Towering Hopes for Bulgaria-Romania Bridge

Views on BG | October 25, 2012, Thursday // 14:15| Views: | Comments: 0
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The leaders of Bulgaria and Romania symbolically walked over a much-delayed, EU-funded new bridge aimed at generating badly needed economic growth when it opens to cars and trains in 2013.

The bridge spanning the Danube was connected last week and is only the second such link along the two former communist countries' 470-kilometre river border.

The 1,791-metre bridge cost 250 million euros (4 million) to build and was partly funded with money from an EU aid programme that had to be spent by the end of 2012.

Once completed, it will have four lanes for cars, a rail section and passenger and bike lanes.

The bridge, first conceived during the 1990s Yugoslavia war and which has taken five and a half years to build, is particularly welcome in Bulgaria's northwest.

The region is officially the poorest in the European Union and people pin their hopes on the new link to boost economic activity, travel and trade.

Lack of good adjacent infrastructure has however led experts to believe that it will take a long time before the link manages to attract much international traffic.

Bulgarian Prime Minister Boyko Borisov and Romanian counterpart Victor Ponta were also joined by European Regional Policy Commissioner Johannes Hahn at Wednesday's ceremony at the bridge linking Vidin in Bulgaria and Calafat in Romania.

"We agreed with the builders (Spanish company FCC Construccion) to fully launch travel on the bridge next spring," Borisov said, while Ponta expressed hope that he and Borisov will be the first to then cross in a car.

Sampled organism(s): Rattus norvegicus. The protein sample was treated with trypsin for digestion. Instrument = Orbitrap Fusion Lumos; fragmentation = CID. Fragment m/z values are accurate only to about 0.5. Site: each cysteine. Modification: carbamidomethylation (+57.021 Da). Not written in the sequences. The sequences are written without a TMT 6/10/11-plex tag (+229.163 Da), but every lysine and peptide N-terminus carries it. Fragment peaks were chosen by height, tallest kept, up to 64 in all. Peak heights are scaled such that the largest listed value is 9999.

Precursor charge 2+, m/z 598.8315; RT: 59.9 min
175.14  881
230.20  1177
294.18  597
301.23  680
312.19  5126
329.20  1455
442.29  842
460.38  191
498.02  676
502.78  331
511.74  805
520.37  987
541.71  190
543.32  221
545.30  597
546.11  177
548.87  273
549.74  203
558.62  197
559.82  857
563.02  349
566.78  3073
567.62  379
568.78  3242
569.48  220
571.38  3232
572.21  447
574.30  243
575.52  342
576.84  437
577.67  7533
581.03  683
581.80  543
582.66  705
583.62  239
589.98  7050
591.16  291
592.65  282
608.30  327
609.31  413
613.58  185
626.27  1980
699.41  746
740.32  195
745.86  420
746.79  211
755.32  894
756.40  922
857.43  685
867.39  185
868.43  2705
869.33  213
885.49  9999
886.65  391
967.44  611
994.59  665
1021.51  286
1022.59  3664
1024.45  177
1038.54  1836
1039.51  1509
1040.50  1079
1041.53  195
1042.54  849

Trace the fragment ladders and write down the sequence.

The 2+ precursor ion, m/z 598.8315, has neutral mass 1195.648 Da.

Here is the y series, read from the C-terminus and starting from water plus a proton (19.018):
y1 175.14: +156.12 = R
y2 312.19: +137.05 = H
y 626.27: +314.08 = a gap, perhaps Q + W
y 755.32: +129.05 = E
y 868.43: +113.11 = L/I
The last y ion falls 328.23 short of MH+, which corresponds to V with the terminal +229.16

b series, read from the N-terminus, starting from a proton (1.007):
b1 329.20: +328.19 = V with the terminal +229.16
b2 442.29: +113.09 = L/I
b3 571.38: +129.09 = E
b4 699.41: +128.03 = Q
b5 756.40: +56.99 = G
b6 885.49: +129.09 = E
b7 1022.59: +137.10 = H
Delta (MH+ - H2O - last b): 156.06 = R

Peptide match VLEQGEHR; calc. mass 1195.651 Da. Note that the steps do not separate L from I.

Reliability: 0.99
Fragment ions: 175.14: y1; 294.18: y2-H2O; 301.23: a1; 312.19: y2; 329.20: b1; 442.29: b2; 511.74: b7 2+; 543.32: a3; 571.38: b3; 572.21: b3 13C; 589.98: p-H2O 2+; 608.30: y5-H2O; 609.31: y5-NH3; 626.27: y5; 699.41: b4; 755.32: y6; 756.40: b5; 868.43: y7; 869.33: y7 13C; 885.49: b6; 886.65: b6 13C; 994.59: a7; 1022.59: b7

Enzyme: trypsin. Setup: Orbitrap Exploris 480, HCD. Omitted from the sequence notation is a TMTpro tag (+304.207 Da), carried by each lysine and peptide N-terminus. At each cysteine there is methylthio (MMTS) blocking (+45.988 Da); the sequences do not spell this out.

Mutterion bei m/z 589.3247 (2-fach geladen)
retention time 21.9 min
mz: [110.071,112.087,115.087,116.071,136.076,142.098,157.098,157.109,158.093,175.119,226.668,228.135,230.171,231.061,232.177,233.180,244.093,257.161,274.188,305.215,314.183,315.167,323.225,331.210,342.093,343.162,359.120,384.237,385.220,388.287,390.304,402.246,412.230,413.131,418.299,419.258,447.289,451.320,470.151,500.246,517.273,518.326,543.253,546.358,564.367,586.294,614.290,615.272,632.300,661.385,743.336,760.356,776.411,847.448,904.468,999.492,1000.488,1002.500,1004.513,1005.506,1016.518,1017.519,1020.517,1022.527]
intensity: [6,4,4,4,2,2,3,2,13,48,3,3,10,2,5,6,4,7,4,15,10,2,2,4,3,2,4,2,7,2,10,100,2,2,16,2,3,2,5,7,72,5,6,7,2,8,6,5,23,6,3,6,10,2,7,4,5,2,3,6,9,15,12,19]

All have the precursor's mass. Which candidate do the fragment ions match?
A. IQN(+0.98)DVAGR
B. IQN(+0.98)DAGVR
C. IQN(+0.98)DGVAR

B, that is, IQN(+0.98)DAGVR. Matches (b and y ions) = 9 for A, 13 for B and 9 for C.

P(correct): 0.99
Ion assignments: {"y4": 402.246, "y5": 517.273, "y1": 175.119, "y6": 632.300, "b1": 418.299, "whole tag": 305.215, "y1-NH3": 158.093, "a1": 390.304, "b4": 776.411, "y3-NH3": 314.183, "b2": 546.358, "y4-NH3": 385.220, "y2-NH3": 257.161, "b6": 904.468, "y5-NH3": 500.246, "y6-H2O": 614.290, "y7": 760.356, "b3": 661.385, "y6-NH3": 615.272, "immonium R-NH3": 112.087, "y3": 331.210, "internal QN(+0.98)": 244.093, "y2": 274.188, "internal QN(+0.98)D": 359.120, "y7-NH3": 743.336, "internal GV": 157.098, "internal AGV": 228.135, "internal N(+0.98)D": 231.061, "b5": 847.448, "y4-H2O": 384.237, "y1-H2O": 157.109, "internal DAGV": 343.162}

Meanwhile, the European Union will reduce development funds for Romania because it is judged too inefficient to use them properly, Prime Minister Ponta said.

Romania, the EU's second-poorest member which joined in 2007, has struggled to use some 20 billion euros in development funds allocated by the bloc until 2013 - a quarter of it for transport - due to red tape and poor administration.

The EU money is designed to help emerging EU states to improve education and other projects, but Romania has used less than a tenth of its funds although the poor state of its infrastructure is stifling growth.

"We will receive official audit results which ... will not be encouraging," Prime Minister Victor Ponta told reporters in the southwestern border town of Calafat, where he inspected works on a bridge built largely with EU funds.

"The solution will be for Romania to accept financial corrections."

Poor rail and roads are among the chief complaints from foreign investors, who say decrepit transport cancels out Romania's advantageous location at a trading crossroads and relatively low labour costs.

Works have been marred for years due to poor legislation, slow land expropriations and poor allocation of funds. The World Economic Forum ranks Romania third lowest out of 144 countries for road quality and 132nd for overall infrastructure.

Earlier this year, the EU suspended payments to Romania on several programmes pending the results of an audit. Ponta - who is favourite to win a December parliamentary election - said he did not know by how much Romania's overall funding would be cut.

The project was first agreed in 2000 by then Prime Minister Mugur Isarescu - now central bank governor - and would have made a big difference at the time, when a Serb trade embargo was still in force and goods had to travel through Romania.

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